Sunday, August 15, 2004
When you read about the administration's dogged resolve to gut every manner of environmental safeguard, do you find yourself wondering: are they demented? The study cited below has your answer: if they aren't now, they will be soon enough -- and unfortunately, so will you. From the Sunday Observer:
The numbers of sufferers of brain diseases, including Alzheimer's, Parkinson's and motor neurone disease, have soared across the West in less than 20 years, scientists have discovered . . . .
The report [in the journal Public Health], which [Prof. Colin] Pritchard wrote with colleagues at Southampton University, covered the incidence of brain diseases in the UK, US, Japan, Australia, Canada, France, Germany, Italy, Netherlands and Spain in 1979-1997. The researchers then compared death rates for the first three years of the study period with the last three, and discovered that dementias - mainly Alzheimer's, but including other forms of senility - more than trebled for men and rose nearly 90 per cent among women in England and Wales. All the other countries were also affected.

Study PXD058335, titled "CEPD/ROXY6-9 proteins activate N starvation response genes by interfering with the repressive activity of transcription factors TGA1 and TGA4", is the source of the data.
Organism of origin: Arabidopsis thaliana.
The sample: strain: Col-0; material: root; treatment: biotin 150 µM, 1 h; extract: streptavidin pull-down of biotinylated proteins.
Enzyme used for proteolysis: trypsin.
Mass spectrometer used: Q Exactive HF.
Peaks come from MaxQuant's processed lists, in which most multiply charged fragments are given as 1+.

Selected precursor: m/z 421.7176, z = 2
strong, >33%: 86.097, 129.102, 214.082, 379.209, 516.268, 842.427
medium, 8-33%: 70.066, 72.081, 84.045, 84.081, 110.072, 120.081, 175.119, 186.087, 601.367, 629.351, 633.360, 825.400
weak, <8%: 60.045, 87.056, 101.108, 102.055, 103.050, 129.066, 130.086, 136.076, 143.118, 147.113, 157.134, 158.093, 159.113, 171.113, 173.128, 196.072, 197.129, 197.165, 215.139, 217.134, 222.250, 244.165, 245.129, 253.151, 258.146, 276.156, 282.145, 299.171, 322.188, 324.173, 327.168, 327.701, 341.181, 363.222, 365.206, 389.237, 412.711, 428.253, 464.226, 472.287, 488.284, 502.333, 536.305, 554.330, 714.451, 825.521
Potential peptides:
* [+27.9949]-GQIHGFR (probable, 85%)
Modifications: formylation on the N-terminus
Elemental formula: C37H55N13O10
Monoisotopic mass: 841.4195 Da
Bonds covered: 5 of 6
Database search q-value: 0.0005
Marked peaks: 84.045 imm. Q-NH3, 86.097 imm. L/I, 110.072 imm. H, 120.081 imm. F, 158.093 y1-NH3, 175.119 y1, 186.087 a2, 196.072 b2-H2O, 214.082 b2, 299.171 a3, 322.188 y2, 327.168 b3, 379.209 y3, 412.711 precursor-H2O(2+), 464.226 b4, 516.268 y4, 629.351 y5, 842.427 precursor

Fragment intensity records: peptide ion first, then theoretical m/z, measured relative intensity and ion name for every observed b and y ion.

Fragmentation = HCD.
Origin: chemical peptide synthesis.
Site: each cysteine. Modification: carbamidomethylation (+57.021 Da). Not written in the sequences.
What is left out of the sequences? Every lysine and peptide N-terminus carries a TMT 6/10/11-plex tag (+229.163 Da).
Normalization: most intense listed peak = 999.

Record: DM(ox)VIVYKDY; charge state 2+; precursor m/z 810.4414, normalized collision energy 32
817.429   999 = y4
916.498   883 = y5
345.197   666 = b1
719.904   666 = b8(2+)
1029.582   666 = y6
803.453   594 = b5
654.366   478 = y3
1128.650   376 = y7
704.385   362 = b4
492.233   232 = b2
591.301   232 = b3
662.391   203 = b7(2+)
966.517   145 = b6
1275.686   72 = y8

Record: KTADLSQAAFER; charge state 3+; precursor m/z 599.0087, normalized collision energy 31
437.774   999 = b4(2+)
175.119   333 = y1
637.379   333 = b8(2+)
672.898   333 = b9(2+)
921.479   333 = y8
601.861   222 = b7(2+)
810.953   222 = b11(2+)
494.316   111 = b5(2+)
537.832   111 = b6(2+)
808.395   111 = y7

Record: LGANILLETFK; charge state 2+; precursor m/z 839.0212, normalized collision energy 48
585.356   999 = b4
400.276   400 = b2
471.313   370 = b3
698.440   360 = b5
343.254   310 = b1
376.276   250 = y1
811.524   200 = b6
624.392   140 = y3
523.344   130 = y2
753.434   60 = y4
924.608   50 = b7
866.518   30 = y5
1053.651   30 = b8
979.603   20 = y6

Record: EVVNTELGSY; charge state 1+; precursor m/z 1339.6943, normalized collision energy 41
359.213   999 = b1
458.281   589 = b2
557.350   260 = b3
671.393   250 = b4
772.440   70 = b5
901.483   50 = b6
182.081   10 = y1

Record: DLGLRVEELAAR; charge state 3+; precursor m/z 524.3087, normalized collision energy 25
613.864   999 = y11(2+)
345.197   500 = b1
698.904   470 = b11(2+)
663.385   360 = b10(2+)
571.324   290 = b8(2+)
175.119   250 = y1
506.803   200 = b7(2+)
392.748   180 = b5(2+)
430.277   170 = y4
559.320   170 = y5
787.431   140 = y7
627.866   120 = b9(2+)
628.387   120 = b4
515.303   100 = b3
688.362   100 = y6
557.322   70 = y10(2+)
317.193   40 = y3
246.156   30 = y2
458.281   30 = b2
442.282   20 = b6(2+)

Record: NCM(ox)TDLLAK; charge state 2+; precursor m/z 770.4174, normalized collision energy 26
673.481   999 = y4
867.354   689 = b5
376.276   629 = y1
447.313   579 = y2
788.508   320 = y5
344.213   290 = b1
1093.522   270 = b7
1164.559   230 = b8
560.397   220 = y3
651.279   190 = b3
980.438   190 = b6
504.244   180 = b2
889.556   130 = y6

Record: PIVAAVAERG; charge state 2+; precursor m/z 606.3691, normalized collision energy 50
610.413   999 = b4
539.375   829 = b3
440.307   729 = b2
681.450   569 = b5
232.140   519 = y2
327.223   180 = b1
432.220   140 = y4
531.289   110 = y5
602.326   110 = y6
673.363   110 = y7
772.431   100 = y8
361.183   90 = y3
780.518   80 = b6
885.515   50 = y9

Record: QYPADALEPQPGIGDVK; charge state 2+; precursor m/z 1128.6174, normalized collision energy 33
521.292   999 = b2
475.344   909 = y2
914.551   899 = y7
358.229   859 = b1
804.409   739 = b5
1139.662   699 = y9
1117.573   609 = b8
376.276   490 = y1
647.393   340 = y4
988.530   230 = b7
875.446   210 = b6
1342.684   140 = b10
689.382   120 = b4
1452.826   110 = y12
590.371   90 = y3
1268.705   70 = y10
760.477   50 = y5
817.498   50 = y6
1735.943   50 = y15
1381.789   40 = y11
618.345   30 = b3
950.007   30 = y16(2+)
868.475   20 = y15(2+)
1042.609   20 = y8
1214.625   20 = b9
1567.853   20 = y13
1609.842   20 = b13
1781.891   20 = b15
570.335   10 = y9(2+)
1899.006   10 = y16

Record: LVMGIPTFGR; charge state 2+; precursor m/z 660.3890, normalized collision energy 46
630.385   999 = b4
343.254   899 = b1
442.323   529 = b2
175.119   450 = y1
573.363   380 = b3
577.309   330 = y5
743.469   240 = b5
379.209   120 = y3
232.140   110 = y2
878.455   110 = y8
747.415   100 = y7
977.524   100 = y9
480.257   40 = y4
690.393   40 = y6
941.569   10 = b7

For other ailments, such as Parkinson's and motor neurone disease, the group found there had been a rise of about 50 per cent in cases for both men and women in every country except Japan. The increases in neurological deaths mirror rises in cancer rates in the West.
The team stresses that its figures take account of the fact that people are living longer and it has also made allowances for the fact that diagnoses of such ailments have improved. It is comparing death rates, not numbers of cases, it says.
As to the cause of this disturbing rise, Pritchard said genetic causes could be ruled out because any changes to DNA would take hundreds of years to take effect. 'It must be the environment,' he said.
The causes were most likely to be chemicals, from car pollution to pesticides on crops and industrial chemicals used in almost every aspect of modern life, from processed food to packaging, from electrical goods to sofa covers, Pritchard said.
Food is also a major concern because it provides the most obvious explanation for the exclusion of Japan from many of these trends. Only when Japanese people move to the other countries do their disease rates increase.